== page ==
For the five decades I’ve been traipsing around with a fly rod in my hands, one question that always comes up is “Why don’t more women get hooked on this sport?”
While I can only speak from an observational point of view, the experience of teaching my wife and multiple friends and guiding/instructing hundreds of gals over the years has served to deepen my conviction.
That women are better, quicker learners with a natural talent for the intricacies of the sport. As of 2018, about 35 percent of the fly fishing community was female.
On an optimistic note, that number is on the increase, with women the fastest growing portion of the angling population.
Gear manufacturers are taking notice and expanding their offerings to better fit and work for female preferences.
While all of this is good, it can help to have an understanding of the legacy women have in fly fishing.
Rewind the tape, back to the mid-15th century in England. Leisure time was being rediscovered, the Renaissance era in full flower. Amongst the many new books written in the era is “A Treatyse of Fysshynge wyth an Angle”.
Angle is the Olde English word for hook and where the term angler comes from.
You can find the text complete with woodcut illustrations online and if you adapt to the old English spelling, it is a fascinating read.
Considered the first real evidence of fly fishing as a sport, this definitive text covers everything from how to build a rod and line to fly patterns to recipes for the fish caught, most notably brown trout.
The punchline is the book was written by a woman, a British nun named Dame Julianna Berners. Thus began a long relationship between women and the art of angling.
In the 20th century, there are legends like Joan Wulff, Helen Shaw and Annette Lily who shine as inspirations for those who would chase fish with a fly.
Today, it is names like Millie Paini, Maddie Brenneman and Jen Ripple, editor in chief of Dun Magazine, that are the voices for participation and excellence.
While these individuals are sources of inspiration for many, too often there is a dismissal with “Yeah, sure. But I could never do that, I’ve never even caught a fish….” or “My (fill in the blank) loves doing that, but I just don’t think I’ve got the patience…”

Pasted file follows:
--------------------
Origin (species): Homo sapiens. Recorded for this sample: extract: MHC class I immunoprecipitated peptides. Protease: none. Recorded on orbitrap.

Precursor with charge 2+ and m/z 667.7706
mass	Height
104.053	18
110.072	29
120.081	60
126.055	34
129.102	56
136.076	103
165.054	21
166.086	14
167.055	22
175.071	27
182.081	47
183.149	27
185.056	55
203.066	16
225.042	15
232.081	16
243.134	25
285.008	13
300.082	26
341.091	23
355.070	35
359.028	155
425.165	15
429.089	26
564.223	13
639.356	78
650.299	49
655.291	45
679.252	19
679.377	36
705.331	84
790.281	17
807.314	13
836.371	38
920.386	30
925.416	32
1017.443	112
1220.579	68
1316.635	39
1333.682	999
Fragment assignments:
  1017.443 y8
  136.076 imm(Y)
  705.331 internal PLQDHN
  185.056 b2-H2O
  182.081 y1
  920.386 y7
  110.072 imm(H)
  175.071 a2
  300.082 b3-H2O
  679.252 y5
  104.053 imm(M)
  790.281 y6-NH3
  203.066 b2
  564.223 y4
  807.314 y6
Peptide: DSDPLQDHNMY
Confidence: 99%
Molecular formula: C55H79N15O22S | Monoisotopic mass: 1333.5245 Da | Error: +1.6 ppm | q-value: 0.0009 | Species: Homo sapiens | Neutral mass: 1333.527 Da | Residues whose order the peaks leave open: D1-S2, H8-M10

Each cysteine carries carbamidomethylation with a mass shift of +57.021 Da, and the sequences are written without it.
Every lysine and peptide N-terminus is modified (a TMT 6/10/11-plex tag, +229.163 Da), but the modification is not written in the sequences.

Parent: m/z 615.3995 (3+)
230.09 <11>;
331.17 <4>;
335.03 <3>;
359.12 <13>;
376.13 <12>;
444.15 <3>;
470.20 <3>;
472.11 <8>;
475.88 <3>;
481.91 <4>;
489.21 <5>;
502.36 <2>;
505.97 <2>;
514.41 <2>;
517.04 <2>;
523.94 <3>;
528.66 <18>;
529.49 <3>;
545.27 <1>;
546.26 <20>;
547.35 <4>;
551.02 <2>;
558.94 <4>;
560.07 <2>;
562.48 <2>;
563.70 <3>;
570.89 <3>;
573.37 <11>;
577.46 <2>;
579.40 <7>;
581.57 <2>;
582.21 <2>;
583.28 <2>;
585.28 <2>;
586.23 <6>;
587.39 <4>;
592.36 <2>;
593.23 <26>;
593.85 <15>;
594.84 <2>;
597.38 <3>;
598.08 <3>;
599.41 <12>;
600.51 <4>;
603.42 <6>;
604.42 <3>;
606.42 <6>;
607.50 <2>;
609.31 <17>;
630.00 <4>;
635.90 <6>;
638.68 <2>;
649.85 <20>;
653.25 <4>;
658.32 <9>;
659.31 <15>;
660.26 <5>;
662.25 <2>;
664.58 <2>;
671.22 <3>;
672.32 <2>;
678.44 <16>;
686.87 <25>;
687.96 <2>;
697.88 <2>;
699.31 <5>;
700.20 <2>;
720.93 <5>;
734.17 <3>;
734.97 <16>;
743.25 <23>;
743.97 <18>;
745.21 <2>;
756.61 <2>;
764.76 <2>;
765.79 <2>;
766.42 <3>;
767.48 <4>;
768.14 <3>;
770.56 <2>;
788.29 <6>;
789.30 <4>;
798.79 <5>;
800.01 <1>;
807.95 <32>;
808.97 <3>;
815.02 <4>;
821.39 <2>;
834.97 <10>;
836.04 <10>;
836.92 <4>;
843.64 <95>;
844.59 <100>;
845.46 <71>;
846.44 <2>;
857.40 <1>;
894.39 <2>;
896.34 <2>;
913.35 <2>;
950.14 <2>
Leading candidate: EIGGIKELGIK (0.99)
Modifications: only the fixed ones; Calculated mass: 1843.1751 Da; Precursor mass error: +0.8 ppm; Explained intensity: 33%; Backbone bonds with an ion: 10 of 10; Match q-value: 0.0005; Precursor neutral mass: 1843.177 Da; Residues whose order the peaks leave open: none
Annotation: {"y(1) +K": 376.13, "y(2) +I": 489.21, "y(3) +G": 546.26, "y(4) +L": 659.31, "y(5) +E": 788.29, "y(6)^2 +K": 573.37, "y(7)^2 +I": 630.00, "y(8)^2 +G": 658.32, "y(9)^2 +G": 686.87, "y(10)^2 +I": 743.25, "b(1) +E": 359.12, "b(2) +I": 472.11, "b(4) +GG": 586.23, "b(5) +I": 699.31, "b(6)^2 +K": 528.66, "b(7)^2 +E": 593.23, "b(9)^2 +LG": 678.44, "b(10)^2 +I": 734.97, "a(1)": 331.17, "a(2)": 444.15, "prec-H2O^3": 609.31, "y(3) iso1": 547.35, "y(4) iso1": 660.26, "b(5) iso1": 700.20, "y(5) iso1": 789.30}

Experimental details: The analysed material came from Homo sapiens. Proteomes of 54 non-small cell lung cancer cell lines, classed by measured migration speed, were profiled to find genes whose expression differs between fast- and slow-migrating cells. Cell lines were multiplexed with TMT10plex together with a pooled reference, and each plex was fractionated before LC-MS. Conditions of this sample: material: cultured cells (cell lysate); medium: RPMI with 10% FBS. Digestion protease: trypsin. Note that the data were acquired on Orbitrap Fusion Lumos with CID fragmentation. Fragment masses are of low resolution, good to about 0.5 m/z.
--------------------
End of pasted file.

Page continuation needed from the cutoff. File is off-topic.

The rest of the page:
Ladies, please! Here is one of the best sources of therapeutic recreation you can enjoy and you are perfectly suited to excel at it.
Now, with a good grasp of the legacy, I like to base my opinions on personal experience and observations.
What I’ve most closely observed guiding couples and solo female or male anglers, both beginners and longtime fly fishers, is the majority of my time guiding is spent trying to help guys overcome the lingering effects of testosterone.
While usually successful, it is a daunting challenge compared to the fast progression most women go through. Whether learning to cast the gear, tie knots or observe what is going on before plunging into the river; women have an attention to detail, curiosity for new information and patience that puts you way ahead of the curve.
The only place I see a difficulty is in reaction to a strike, but it comes quickly with a little practice.
At the end of the catching experience is the chance to release the fish to live and fight another day, hopefully a little wiser for both contestants.
In recent years, I observe more and more women out on the waters. With increasing frequency, it is the women teaching their husbands or boyfriends, not the other way around as many might expect.
The amazing ladies who’ve discovered more of their excellence on a river with a fly rod are forces of nature.
I’ve had a chance to experience this first hand. After spending the hours to share this sport with my wife, the inevitable happened – that day when she is more in-tune than I am with the river – the fish has come, more than once. She out fishes me on those days.
Despite my fragile, legendary ego, I view this with immense joy and respond with, “Atta girl! You do that every time!” and then make dinner.
For some of you reading this, perhaps a question has come to mind. “Sounds like this could be fun to try and do, where am I to get a start?”
All around us are the opportunities to delve into fly fishing, sample the rewards before deciding to purchase gear or get in deep.
Locally, Trout Unlimited has an outstanding women’s group, the Fly Gals, where kindred spirits forge friendships and share their knowledge in workshops and events.
ArkAnglers, the company I guide for, has a Fly Fishing 101 class every other weekend starting in late March. It is a one-day immersion in the sport, aimed at giving the information needed for a good start. Check out www.arkanglers.com for dates and more.
Online, there are bountiful tutorials and resources. Friends are often willing to teach, but I would suggest hiring a guide/instructor for a more objective experience.
Most of us find that worth every penny, greatly shortening the arc of learning.
On the other side of the learning curve are days out in nature, either in solitude or participation with spouse, partner or friends.
It’s a hypnotic activity where cares, troubles and human concerns are allowed to settle into the shadows for a few well-earned hours of renewal.
Give fly fishing a try in 2019, you’ll find the rewards are immediate, durable and deeply rewarding.